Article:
Please use this identifier to cite or link to this item:
|Title:||Electronic structure and chemical reactivity of transition metals' pseudomorphic layers and supported nanoclusters||Authors:||Golfetto, Enrico||Keywords:||Metallic alloys; Chemical reactivity; Nanoclusters; Transition metals; Electronic properties; Photoelectron spectroscopy||Issue Date:||26-Mar-2010||Publisher:||Università degli studi di Trieste||Abstract:||The importance of heterogeneous catalysis in chemical industry and its economic impact in today‟s society motivate the continuous research effort in this field. Transition metals are among the main ingredients of commercial catalysts due to their chemical properties which depend on their surface morphological and electronic structure. It is well known that their catalytic properties can be further improved by tuning particle size in the nanometre range or by alloying different transition metals. Nowadays it is possible to predict the variation of surface chemical properties on the basis of the d-band centre energy position, which is actually considered as one of the most reliable depicters of chemical reactivity. This physical quantity cannot be easily accessed by experimental measurement and is typically calculated using a theoretical approach. A promising approach to establish an experimental relationship between electronic structure and chemical reactivity relies on the use of X-ray Photoelectron Spectroscopy with third generation synchrotron radiation sources. Indeed, the high resolution achieved in the recent years has allowed the identification of the contributions originated from bulk and surface atoms in the core level photoemission spectra,thus determining what is usually named Surface Core Level Shift (SCLS). It has been shown that SCLS is a valuable probe of surface electronic structure, since the core level binding energy of an atom depends strongly on the local structural and chemical environment. In this thesis, the electronic structure modification induced by reduced coordination, surface strain, atomic rearrangement and ligand effects are investigated in different systems by means of High Energy Resolution Core Level Spectroscopy experiments, on several systems with different complexity. Pseudomorphic states of Pd, grown on a Ru(0001) surface, have been studied by comparing the calculated d-band center shifts of the differently coordinated atoms to the measured core level shifts of the same species, finding a strong relationship between these two physical quantities. For two of structures (1- and 2-Pd MLs/Ru(0001)) we tested the chemical reactivity by exposing the surfaces to oxygen. The results confirmed the relationship between d-band center shift, CLS and chemical reactivity. A more complex system is the one composed by Pd nanoclusters on Single Walled Carbon NanoTubes (SWCNTs), Highly Ordered Pyrolythic Graphite (HOPG) and Ir supported graphene sheet. The most relevant feature is the formation of a high BE component in Pd 3d5/2 spectrum, induced by those Pd atoms coordinated with surface defects. This interpretation has been suggested by the comparison of experimental results with the calculations on Pd/HOPG core level shifts for many different atomic species. For Pd/SWCNTs we studied also the oxidation mechanisms, ranging on a wide spectrum of oxidation conditions. Our results confirm the presence of a 2D oxide phase, as previously found on Pd single crystal, with some different behaviour induced by the reduced size of our particle Finally, the growth mechanisms and the chemical reactivity of Pt nanoclusters, supported on a MgO thin film has been studied by both energy and time resolved x-ray photoemission spectroscopy. The CO oxidation reaction has been investigated for different temperatures and different clusters‟ size, resulting also in a deeper comprehansion of the clusters‟ morphology.||Description:||2008/2009||URI:||http://hdl.handle.net/10077/3580||NBN:||urn:nbn:it:units-8861|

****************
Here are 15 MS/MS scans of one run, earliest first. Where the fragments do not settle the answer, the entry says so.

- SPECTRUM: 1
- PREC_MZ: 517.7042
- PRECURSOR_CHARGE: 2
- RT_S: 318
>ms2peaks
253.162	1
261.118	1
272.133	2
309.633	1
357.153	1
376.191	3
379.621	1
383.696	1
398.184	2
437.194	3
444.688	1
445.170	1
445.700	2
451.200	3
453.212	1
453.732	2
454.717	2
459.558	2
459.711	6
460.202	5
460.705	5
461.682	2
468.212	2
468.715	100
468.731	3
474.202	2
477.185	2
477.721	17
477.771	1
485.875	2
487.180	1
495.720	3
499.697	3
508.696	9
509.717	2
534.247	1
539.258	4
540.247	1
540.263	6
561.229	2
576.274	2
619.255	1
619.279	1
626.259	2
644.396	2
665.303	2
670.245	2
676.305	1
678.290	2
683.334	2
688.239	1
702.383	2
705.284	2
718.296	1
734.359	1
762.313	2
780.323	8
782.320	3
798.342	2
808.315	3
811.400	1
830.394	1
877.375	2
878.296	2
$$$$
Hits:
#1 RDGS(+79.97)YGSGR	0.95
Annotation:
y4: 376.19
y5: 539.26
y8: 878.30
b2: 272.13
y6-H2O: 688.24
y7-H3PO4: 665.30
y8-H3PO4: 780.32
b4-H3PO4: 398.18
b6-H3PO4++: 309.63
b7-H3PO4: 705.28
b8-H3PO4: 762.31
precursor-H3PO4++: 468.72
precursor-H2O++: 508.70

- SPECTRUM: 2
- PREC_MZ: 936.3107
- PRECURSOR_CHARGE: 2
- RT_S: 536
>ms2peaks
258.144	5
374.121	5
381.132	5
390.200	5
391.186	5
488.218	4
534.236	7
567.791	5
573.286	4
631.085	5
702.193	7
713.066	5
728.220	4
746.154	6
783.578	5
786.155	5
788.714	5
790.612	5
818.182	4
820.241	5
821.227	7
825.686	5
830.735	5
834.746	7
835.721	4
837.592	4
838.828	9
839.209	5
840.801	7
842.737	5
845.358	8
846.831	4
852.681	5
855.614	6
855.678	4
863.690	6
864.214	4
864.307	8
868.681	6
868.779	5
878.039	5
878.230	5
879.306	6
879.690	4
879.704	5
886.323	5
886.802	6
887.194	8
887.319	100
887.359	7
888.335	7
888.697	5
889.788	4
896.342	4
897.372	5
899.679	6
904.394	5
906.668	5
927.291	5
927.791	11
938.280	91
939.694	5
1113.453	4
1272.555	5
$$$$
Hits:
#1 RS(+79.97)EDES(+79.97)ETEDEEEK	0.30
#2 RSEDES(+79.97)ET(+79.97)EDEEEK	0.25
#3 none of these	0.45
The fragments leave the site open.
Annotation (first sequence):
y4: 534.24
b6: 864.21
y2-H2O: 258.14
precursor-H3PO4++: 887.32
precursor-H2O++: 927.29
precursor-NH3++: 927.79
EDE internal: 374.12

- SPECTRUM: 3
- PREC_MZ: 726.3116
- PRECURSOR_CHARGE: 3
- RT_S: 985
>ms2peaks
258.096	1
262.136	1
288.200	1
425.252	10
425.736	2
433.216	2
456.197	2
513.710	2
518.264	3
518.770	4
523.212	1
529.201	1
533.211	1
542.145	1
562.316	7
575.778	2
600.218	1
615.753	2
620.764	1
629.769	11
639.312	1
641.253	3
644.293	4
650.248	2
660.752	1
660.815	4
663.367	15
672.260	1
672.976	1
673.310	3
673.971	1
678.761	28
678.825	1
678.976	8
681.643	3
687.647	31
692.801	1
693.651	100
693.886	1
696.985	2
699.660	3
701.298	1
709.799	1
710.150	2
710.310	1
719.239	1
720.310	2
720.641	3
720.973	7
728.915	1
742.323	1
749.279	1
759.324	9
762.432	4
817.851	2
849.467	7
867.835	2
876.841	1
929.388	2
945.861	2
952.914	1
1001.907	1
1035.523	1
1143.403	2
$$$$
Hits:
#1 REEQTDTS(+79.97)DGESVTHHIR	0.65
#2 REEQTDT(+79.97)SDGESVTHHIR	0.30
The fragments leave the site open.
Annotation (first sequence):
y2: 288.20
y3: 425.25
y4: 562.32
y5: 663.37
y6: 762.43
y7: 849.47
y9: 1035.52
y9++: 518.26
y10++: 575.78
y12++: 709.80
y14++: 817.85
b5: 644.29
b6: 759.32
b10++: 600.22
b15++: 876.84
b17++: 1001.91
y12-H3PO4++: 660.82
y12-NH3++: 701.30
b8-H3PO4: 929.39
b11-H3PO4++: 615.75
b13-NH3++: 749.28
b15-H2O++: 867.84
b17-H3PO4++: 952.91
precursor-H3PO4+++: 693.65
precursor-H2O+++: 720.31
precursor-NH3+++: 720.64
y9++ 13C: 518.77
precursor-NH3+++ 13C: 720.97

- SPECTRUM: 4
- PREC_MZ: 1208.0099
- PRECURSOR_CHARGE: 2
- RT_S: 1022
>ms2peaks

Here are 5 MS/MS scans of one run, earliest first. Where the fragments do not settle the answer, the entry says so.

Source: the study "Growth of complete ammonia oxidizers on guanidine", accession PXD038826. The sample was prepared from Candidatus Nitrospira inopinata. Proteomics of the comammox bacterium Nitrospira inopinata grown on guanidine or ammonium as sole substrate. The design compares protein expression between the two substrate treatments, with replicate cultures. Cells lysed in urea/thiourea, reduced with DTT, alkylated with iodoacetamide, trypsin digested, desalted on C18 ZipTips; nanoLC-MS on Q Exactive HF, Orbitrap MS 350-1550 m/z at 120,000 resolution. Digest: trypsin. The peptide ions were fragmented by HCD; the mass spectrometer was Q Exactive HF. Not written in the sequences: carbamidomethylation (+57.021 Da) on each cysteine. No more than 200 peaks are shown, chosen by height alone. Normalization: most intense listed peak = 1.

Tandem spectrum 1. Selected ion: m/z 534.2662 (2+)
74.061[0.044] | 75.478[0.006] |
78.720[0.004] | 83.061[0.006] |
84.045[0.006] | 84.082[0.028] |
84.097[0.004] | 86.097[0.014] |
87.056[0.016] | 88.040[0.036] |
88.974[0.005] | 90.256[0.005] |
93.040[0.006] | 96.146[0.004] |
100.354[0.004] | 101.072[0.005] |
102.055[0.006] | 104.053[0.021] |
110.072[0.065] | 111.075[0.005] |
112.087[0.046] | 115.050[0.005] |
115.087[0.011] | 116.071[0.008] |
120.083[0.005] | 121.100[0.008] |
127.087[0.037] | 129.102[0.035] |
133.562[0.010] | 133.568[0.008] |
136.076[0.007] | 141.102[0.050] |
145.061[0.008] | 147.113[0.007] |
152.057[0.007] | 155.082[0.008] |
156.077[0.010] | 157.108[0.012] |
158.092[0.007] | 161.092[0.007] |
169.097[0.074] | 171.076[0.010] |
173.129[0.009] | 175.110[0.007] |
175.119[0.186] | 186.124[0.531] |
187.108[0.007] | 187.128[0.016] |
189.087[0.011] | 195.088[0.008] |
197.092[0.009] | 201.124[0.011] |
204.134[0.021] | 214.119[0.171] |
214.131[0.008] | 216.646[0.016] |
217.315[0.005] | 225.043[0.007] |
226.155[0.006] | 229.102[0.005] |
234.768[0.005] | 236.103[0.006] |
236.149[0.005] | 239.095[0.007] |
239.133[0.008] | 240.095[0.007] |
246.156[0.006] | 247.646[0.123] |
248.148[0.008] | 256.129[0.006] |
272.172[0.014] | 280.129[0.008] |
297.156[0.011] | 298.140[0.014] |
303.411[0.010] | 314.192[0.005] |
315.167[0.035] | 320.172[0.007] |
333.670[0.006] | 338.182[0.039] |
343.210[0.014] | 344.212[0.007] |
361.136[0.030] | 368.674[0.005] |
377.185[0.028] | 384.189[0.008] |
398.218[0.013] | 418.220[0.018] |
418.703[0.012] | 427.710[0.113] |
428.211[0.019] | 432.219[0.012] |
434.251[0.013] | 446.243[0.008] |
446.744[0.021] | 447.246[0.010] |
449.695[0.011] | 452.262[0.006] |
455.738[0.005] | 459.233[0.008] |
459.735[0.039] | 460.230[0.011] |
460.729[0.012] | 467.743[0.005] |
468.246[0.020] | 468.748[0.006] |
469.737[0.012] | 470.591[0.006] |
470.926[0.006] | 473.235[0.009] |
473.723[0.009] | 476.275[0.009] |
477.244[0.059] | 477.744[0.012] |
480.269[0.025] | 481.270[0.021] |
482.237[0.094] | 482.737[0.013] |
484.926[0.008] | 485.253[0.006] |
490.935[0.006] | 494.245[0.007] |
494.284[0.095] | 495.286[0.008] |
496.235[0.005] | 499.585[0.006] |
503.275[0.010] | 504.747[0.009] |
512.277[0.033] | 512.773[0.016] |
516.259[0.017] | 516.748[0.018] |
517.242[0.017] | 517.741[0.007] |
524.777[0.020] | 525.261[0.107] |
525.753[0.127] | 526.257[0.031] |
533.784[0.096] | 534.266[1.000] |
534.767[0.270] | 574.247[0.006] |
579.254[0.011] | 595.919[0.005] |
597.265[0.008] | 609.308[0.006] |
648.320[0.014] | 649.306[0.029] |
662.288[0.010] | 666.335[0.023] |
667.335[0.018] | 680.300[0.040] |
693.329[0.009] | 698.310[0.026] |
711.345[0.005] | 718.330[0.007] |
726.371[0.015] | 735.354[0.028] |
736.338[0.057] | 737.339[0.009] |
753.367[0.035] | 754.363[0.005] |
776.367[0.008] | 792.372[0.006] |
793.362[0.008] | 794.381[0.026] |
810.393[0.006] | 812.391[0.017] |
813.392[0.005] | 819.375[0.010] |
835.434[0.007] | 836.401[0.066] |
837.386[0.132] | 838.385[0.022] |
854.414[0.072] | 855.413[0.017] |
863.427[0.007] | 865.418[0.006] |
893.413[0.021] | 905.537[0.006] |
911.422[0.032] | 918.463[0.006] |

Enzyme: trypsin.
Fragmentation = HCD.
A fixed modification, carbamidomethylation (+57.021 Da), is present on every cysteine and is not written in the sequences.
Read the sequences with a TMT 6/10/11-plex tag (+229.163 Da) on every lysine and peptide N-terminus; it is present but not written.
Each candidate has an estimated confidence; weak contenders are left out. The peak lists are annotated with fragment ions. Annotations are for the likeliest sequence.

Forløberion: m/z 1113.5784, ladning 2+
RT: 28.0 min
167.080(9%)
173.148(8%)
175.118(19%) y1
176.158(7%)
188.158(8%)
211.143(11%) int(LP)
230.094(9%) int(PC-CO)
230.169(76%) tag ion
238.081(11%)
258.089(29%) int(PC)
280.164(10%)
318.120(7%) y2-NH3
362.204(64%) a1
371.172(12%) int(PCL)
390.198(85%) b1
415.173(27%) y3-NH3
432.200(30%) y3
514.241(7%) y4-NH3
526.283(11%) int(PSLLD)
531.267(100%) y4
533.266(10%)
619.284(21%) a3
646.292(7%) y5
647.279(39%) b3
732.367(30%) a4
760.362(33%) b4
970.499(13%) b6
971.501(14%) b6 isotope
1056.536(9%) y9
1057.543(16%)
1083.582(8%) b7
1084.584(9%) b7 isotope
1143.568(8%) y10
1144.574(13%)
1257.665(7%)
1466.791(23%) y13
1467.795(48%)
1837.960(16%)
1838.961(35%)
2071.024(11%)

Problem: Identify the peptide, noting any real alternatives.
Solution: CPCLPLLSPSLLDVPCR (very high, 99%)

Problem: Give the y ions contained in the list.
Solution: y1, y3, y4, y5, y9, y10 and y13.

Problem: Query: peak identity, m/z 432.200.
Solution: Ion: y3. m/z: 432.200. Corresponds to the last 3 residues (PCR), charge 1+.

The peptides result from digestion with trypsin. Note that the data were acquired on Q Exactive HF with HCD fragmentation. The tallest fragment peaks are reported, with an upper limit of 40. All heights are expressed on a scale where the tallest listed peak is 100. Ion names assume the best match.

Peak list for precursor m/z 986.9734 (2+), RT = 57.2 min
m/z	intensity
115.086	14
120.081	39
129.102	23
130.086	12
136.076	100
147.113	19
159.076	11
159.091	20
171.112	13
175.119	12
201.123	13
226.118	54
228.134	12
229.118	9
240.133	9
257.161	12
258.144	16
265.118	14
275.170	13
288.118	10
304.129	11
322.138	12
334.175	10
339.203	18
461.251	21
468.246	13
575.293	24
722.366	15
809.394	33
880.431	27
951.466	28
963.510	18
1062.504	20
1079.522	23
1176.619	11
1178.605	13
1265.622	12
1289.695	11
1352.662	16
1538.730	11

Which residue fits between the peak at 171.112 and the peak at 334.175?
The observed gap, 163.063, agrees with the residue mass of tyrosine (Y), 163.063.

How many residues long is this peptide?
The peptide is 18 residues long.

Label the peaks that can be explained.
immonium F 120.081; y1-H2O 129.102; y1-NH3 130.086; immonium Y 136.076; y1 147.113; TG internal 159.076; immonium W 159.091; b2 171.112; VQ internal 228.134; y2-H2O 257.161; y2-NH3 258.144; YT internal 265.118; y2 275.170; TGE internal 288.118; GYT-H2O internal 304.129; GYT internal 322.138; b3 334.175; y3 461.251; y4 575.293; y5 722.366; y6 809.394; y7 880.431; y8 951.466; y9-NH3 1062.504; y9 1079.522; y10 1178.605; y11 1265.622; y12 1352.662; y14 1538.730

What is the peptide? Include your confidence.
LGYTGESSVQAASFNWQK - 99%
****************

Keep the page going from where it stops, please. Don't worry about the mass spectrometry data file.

|Appears in Collections:||Scienze fisiche|
Show full item record
checked on Feb 18, 2018
checked on Feb 18, 2018
Items in DSpace are protected by copyright, with all rights reserved, unless otherwise indicated.